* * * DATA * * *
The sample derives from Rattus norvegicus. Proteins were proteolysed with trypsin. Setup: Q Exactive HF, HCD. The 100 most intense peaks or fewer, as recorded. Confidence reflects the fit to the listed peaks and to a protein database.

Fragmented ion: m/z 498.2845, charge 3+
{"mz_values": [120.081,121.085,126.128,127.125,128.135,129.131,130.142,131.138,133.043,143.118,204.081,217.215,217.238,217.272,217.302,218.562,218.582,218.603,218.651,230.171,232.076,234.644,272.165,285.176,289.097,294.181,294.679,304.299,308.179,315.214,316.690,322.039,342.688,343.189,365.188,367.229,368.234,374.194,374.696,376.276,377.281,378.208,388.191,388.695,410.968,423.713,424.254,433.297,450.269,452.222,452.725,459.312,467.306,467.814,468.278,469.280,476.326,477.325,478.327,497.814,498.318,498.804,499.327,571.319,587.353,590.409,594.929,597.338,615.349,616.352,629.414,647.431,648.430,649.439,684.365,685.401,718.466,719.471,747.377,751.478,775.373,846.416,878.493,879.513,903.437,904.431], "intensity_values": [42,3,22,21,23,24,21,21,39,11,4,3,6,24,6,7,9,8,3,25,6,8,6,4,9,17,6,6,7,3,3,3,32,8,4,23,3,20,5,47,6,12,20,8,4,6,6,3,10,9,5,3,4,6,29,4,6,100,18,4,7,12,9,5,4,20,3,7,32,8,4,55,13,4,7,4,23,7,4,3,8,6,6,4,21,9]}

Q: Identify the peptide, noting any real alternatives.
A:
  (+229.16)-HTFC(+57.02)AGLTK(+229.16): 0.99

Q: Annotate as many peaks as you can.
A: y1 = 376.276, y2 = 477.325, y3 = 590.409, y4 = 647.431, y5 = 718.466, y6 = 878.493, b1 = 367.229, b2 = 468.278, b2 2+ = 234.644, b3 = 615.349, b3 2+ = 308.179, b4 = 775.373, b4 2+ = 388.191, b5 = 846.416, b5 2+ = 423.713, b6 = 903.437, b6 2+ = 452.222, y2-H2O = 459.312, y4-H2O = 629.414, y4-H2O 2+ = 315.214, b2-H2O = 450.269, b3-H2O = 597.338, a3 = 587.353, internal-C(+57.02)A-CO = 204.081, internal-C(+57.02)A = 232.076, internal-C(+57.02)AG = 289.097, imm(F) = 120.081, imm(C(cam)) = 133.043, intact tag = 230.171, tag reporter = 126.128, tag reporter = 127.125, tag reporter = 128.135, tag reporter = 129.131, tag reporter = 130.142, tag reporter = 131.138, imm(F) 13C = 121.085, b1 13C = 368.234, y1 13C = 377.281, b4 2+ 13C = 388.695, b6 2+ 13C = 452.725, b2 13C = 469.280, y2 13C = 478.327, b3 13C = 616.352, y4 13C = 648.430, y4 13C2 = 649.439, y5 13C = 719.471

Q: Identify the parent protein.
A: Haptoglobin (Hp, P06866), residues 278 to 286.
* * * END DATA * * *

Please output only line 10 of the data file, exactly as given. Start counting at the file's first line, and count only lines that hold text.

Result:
A: Haptoglobin (Hp, P06866), residues 278 to 286.